With over 80 new skyscrapers slated to be built over the next few years, Toronto has chosen solve its density problem by building vertically. However, that comes with its own set of challenges.
According to Point2 Homes, Toronto has 60 skyscrapers—17th most in the world—with 31 more expected to dot the Toronto skyline by 2024. Additionally, 50 other edifices are presently in planning stages.
With thousands of new residents housed in those buildings, it is crucial for Toronto to remain a livable city, and one solution being promulgated is developing missing middle housing, which is defined as anything between single-family detached houses and condos, like townhomes, semi-detached and multiplexes. Point2 Homes asked a few experts to weigh in on how Toronto should develop over the coming years.
Nana-Yaw Andoh, assistant professor in the Master of Architecture Program, Rochester Institute of Technology’s of Golisano Institute for Sustainability:
“The other end of the pendulum swing is vertical sprawl, which does nothing to stitch together the urban fabric and oftentimes create internal mini-cities with no connection to the neighborhood and great marketing ploys such as ‘all-inclusive’ luxury apartments.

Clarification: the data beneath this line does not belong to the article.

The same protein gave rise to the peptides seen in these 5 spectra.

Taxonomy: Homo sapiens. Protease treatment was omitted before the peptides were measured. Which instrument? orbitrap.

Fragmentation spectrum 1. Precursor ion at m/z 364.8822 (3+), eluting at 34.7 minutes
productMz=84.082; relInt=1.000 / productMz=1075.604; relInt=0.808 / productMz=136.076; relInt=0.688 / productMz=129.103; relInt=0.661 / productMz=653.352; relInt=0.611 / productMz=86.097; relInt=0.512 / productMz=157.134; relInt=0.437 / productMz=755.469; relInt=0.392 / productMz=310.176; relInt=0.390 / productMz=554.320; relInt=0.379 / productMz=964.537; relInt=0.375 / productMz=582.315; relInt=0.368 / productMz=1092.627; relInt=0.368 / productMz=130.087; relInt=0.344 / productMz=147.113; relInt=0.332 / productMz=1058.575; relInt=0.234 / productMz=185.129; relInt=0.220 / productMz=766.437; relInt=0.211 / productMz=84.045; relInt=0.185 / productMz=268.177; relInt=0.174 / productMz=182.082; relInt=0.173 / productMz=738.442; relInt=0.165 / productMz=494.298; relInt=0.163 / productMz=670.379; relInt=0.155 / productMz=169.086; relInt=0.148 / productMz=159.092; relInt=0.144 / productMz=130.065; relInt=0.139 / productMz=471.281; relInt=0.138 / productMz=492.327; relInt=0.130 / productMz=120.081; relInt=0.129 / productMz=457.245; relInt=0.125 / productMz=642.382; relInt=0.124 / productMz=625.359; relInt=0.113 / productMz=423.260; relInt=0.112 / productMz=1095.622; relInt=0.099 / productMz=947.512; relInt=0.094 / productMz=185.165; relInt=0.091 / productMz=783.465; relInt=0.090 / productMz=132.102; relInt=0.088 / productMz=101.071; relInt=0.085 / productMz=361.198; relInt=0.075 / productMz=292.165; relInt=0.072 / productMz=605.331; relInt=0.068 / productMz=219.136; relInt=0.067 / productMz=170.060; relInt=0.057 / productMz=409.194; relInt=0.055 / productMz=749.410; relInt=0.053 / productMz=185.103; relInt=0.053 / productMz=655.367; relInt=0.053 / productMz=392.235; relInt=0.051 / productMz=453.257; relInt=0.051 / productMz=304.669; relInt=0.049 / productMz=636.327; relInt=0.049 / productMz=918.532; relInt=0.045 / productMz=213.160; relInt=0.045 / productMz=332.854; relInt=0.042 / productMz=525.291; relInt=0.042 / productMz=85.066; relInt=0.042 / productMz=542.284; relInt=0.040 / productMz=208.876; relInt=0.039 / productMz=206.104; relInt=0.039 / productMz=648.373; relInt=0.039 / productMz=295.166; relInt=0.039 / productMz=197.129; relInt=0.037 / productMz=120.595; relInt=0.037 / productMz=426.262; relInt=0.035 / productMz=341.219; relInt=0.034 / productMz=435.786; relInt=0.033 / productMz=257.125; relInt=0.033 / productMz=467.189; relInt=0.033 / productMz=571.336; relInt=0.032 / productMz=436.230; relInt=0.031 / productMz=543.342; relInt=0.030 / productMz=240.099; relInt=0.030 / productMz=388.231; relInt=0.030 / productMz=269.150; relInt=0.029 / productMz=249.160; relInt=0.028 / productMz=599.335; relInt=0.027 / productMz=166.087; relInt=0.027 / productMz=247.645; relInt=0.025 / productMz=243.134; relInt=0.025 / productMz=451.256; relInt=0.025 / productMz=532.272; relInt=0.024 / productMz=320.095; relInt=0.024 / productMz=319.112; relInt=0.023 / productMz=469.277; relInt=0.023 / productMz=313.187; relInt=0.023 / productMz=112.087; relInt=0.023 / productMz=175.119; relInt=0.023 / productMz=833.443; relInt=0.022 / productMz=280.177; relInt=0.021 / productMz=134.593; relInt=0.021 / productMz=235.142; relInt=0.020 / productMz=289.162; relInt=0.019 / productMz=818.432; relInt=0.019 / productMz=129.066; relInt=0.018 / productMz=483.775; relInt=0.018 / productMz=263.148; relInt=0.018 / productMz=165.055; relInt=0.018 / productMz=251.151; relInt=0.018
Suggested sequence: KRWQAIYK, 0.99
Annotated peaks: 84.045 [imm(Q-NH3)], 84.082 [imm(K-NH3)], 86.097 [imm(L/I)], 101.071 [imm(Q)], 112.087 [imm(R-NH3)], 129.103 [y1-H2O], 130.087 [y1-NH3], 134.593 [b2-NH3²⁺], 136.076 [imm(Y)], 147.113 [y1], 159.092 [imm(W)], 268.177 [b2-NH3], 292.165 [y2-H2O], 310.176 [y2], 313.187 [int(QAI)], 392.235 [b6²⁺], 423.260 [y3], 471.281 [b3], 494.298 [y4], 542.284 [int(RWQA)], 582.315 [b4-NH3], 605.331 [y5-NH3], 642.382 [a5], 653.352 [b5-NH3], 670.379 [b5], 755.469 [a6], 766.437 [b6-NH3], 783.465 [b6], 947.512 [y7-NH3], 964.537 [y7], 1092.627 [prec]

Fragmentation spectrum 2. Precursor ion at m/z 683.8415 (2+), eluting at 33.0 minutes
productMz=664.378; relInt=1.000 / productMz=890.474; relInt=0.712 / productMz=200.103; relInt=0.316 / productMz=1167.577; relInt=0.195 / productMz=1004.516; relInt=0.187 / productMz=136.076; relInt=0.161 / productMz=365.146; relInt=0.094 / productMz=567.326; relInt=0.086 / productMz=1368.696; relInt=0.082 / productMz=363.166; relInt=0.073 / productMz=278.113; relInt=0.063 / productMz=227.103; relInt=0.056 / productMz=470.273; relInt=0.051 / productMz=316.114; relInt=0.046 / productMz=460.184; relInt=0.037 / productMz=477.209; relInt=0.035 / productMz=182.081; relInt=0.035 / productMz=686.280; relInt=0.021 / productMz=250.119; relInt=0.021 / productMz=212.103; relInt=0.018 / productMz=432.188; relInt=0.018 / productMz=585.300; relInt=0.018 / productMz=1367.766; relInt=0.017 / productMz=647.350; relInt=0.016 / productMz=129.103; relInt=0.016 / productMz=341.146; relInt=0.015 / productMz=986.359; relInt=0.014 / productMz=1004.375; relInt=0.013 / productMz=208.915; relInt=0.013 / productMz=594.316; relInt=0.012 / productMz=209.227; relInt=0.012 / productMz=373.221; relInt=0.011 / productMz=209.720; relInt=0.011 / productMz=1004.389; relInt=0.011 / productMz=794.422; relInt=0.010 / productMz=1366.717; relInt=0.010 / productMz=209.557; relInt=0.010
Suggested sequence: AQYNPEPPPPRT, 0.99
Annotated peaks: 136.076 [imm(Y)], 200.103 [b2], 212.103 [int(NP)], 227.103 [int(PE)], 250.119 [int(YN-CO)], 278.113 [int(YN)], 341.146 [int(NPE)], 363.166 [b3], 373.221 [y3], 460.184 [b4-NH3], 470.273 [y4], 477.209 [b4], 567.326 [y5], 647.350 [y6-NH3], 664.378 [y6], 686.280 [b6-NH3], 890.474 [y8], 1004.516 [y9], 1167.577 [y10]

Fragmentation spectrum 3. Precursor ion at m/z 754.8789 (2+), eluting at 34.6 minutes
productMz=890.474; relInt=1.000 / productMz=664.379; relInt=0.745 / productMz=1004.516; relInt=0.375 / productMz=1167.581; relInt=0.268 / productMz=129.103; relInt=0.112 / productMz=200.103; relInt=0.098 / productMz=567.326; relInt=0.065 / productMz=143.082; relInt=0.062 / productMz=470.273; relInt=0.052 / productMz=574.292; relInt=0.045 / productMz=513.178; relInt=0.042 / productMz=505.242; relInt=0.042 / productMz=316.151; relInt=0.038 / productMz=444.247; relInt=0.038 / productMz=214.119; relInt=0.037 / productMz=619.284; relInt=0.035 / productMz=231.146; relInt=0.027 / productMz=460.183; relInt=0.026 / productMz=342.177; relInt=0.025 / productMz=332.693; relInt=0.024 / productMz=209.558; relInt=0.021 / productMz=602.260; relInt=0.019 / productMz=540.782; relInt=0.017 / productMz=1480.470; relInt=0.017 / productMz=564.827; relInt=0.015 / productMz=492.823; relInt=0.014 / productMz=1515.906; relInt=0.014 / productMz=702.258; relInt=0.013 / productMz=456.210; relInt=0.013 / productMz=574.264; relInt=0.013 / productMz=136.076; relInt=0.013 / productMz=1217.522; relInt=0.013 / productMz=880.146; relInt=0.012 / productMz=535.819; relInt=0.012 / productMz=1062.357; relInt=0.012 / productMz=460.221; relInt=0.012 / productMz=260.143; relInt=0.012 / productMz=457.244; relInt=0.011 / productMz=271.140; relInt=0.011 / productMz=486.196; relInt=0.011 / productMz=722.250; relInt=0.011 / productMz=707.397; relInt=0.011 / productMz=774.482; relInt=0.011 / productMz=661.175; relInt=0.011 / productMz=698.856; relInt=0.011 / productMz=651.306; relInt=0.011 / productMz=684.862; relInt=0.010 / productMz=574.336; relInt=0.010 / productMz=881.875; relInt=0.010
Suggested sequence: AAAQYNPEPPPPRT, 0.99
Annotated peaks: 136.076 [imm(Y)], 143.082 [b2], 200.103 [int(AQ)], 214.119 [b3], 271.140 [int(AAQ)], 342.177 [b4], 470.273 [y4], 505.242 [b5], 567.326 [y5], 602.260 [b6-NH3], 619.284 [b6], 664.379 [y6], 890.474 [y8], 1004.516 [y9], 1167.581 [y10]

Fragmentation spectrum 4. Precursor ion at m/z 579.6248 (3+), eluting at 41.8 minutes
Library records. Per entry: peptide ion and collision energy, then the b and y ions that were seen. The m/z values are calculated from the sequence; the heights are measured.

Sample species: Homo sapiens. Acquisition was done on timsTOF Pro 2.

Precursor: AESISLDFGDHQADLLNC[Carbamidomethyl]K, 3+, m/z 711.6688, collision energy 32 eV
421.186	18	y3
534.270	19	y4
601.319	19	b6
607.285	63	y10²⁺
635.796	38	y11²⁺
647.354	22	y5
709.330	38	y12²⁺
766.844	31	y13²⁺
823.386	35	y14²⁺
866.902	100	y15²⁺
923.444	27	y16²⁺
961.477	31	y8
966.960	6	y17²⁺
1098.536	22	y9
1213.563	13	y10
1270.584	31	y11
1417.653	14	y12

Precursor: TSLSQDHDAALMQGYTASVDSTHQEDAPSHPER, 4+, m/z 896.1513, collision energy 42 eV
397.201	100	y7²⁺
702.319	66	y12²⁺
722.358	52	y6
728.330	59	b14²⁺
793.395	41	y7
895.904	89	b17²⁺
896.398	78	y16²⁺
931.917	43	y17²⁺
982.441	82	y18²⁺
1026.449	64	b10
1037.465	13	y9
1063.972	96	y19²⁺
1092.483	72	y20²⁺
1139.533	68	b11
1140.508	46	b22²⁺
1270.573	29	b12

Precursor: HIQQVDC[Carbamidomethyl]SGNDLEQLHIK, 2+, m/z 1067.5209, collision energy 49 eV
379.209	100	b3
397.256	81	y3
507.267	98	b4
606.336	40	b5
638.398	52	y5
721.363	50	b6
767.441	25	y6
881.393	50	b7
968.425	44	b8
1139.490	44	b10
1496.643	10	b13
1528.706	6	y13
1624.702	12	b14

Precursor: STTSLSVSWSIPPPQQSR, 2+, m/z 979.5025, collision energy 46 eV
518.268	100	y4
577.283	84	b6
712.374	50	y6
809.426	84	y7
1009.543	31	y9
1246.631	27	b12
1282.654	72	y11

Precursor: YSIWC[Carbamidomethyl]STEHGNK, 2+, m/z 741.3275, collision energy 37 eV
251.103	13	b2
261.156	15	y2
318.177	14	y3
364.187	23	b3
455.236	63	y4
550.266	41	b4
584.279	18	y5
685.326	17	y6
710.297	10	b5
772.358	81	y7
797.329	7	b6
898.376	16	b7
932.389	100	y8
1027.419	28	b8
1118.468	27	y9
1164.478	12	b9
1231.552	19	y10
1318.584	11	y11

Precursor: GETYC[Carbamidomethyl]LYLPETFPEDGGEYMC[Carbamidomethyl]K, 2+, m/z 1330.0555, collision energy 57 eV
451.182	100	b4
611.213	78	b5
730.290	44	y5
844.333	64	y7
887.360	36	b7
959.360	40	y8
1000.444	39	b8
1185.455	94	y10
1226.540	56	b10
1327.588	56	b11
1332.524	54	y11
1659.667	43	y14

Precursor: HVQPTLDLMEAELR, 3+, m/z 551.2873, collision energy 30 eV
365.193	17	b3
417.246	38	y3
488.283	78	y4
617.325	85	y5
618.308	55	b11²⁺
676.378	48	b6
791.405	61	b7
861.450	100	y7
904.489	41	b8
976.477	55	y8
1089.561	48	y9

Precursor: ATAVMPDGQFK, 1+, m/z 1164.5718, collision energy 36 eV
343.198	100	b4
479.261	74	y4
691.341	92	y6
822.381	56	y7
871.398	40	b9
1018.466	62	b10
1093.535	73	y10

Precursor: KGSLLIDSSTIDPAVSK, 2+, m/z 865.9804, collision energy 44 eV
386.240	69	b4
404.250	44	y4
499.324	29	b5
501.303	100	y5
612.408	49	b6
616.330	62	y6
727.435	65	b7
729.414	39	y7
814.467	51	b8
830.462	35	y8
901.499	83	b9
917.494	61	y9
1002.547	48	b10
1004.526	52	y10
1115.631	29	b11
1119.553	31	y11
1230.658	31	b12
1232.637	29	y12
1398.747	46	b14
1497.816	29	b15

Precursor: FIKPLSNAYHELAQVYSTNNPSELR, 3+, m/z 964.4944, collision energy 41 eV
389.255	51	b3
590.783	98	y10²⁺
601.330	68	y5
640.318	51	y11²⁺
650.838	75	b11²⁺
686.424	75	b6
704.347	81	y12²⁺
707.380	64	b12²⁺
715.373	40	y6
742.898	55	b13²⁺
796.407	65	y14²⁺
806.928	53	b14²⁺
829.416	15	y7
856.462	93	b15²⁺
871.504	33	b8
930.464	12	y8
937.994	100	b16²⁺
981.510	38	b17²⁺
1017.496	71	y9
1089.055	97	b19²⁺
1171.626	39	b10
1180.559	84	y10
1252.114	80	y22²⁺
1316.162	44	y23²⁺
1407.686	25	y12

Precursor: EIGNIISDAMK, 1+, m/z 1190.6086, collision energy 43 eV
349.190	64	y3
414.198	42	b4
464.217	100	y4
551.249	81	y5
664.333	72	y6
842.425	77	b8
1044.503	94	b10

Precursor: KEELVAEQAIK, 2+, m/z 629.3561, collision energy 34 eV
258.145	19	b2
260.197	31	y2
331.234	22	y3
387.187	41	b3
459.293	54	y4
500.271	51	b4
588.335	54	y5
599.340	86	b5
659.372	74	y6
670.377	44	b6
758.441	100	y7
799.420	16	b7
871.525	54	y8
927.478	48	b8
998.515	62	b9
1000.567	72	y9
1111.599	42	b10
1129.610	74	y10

“What missing middle housing offers is a reasonable and balanced option with multiple building types for multi-family housing and a size that never exceeds a typical large house. The size constraint allows for missing middle housing to fill gaps in the urban fabric while maintaining the architectural character of its locale…Missing middle housing also offers something that both vertical and horizontal sprawl do not—attractive affordable housing… Finally, missing middle housing is a sustainable development model. Such constructions are more economical to build, enhance social life in communities by creating walkable neighborhoods, and are environmentally friendly by not being overly reliant on the automobile.”
Colin M. Cathcart, associate professor of architecture, Fordham University:
“Vertical sprawl in the ‘urban ring’ 10-20 miles from the central business district and along access edges to the core. This allows for the social diversity and the diversity of building types (that leads to the diversity of primary uses) called for by Jane Jacobs.
Rick Snyder, real estate lecturer, Fowler College of Business at San Diego State University:
“From a planning perspective, the focus needs to be on increasing urban density connected to mass transit. Many cities are combining retail/office with residential, utilizing vertical designs.
“Increasing commute time, between home and work, is one of the primary negative factors affecting quality of life.”
Elaine Worzala, finance professor and director of the Carter Real Estate Center, College of Charleston School of Business:
“Too much density with row after row of very high skyscrapers creates an environment that can quickly become cold, unfriendly and difficult to live in.”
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